The Slumdog Millionaire star reveals he was moved to tears by the emotional real-life story of Saroo Brierley, an Indian boy who was separated from his family at the age of five and adopted from an orphanage by a couple in Australia. Years later, he set out to find his blood relatives using the Google Earth satellite imaging app.

Saroo's memoir, A Long Way Home, was adapted for the big screen by Luke Davies and directed by Garth Davis, and Dev admits he hounded them both to land a part in the drama, which is now garnering Oscars buzz.

"I read the script and I was in a complete puddle of tears. It's so moving," he recalled on U.S. breakfast show Today, before confessing how far he went to be cast in the film. "They hadn't even finished writing the first act, and I knocked on their door...!"

The British actor, who is of Indian descent, eventually landed the role of Saroo as an adult, and he went to great lengths to prepare for the role.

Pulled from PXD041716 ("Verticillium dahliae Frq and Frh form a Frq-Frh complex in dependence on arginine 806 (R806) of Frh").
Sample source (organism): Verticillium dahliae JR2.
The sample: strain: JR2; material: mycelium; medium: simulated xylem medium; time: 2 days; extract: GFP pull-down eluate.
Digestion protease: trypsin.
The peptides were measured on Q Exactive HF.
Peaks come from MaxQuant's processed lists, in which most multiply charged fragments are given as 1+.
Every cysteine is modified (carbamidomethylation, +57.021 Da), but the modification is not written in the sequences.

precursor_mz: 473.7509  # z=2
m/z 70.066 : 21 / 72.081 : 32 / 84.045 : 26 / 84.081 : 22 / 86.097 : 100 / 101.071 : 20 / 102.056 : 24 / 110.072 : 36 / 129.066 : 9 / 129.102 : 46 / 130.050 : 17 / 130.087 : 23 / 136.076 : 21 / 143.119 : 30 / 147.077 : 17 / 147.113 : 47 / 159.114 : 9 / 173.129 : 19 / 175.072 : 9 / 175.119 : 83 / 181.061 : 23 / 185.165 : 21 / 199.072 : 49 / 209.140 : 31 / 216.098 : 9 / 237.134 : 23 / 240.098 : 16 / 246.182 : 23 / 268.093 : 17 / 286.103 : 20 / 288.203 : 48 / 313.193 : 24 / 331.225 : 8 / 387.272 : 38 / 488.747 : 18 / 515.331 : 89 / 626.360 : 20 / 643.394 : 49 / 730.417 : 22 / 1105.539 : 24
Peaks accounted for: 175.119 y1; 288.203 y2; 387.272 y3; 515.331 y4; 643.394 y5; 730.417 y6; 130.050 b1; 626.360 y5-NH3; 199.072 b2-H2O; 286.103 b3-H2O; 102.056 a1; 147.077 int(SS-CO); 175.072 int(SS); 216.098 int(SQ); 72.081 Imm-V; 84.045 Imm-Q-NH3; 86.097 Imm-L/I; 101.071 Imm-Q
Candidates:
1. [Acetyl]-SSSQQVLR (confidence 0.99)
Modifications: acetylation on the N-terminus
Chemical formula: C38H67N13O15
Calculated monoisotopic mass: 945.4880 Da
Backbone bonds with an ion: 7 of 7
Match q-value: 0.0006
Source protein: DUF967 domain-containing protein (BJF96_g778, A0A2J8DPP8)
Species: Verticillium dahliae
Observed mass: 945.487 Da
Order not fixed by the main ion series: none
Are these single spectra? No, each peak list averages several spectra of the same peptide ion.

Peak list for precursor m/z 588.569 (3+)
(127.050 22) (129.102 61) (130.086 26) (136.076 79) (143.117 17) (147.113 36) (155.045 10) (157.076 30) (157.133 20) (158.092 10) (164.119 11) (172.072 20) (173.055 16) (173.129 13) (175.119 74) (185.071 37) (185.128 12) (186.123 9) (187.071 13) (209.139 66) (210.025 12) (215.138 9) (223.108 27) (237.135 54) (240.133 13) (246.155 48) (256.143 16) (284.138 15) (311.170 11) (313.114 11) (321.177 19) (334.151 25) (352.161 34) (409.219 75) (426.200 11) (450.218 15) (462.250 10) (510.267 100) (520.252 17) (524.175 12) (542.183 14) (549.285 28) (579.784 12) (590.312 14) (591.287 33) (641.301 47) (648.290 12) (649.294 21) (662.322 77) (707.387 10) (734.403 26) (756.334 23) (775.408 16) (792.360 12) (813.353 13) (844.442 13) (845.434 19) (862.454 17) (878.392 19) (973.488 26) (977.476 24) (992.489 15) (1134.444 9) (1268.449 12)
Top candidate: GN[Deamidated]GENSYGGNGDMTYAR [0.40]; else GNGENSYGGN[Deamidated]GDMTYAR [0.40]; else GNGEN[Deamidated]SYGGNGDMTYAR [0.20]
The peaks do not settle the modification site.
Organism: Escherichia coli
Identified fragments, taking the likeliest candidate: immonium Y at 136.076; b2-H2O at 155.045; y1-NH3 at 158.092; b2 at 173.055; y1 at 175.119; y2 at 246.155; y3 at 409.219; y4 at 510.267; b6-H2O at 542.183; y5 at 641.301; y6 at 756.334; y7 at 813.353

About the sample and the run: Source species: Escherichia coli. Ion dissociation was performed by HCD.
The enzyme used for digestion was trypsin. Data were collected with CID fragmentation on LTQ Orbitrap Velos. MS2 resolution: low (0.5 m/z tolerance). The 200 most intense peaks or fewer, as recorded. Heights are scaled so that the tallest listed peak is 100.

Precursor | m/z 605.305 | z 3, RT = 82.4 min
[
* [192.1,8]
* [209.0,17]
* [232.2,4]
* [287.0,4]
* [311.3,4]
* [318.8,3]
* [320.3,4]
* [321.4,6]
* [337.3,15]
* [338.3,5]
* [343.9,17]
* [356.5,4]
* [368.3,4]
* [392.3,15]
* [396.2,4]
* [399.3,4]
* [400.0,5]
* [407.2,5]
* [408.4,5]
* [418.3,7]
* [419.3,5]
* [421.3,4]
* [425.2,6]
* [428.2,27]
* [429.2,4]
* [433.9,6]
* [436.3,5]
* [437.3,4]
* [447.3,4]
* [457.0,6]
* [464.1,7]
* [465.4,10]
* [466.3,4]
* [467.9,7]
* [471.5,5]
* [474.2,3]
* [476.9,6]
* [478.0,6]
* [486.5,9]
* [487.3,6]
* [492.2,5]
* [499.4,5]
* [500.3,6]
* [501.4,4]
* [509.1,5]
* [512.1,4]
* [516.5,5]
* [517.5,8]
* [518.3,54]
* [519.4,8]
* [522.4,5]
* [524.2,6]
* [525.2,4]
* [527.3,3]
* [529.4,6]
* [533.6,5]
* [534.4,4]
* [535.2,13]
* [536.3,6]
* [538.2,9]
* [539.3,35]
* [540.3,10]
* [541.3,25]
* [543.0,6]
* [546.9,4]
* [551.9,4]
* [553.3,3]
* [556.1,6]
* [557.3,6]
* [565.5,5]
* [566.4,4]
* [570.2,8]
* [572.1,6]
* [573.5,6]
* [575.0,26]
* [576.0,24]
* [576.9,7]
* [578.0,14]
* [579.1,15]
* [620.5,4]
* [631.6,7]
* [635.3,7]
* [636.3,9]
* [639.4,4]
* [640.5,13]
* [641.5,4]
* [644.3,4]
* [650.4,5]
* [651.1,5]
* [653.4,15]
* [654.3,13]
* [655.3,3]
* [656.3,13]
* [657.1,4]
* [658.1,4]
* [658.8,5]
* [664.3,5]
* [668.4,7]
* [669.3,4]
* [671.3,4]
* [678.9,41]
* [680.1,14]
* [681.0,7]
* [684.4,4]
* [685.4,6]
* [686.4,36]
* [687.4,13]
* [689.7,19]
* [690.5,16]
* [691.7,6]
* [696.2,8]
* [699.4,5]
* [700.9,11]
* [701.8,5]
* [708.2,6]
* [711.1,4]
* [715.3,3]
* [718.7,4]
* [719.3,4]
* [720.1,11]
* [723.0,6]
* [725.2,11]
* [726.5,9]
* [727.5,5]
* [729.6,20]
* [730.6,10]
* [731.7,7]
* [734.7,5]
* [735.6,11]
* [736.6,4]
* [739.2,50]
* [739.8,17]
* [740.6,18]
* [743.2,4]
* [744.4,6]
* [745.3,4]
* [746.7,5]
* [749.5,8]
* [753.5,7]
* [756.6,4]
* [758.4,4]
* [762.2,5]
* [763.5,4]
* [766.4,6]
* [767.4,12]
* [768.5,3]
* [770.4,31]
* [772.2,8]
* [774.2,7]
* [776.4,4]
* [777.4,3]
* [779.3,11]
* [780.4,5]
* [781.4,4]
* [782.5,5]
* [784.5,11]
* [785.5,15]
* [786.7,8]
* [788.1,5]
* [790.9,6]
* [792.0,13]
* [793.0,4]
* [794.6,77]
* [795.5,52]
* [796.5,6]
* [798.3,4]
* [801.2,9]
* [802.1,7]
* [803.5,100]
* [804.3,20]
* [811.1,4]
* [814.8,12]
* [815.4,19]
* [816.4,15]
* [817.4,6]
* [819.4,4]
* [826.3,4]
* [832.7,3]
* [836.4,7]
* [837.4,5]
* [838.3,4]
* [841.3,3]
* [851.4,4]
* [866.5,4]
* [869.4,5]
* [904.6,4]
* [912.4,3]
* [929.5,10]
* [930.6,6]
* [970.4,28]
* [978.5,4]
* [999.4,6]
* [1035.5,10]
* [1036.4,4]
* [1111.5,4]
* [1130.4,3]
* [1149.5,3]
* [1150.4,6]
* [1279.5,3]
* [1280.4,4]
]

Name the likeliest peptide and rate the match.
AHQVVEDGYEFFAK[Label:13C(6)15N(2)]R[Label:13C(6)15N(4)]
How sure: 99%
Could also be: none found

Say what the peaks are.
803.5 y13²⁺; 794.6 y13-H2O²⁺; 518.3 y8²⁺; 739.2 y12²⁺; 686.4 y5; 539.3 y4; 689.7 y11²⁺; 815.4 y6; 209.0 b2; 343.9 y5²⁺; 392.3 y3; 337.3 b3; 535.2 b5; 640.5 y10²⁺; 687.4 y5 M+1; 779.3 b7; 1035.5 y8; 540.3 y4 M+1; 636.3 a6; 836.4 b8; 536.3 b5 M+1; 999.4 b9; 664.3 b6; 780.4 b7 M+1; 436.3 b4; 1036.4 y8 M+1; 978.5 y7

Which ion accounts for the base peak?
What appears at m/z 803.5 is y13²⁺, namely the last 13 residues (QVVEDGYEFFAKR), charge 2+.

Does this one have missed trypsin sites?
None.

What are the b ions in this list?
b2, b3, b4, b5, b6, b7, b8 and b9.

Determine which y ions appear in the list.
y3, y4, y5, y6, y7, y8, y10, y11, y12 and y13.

"Scripts like this don't come around that often for someone who looks like I do and to be able to play a role with so much meat on the bone, I called my manager up and said, 'The next eight months, I will commit every fibre of my being to getting this journey right,' so there was a lot of physical training," Dev shared. "I ate like a glutton, (and had) dialect coaching to get the Australian accent. I travelled on the trains (in India), wrote diaries, visited orphanages... the whole thing."

Dev and his co-stars Rooney Mara and Nicole Kidman, who plays his adoptive mother, Sue Brierley, premiered the film in New York City on Wednesday night (16Nov16), and they were finally joined by their eight-year-old castmate, Sunny Pawar.

The Indian native makes his acting debut in the movie, portraying the child version of Saroo, but he was unable to attend the American Film Institute screening of Lion in Hollywood last Friday (11Nov16) due to visa issues.

Producers at The Weinstein Company appealed to officials at the U.S. Department of Homeland Security and the State Department for help, and Pawar and his father were eventually granted the required documents to travel to America.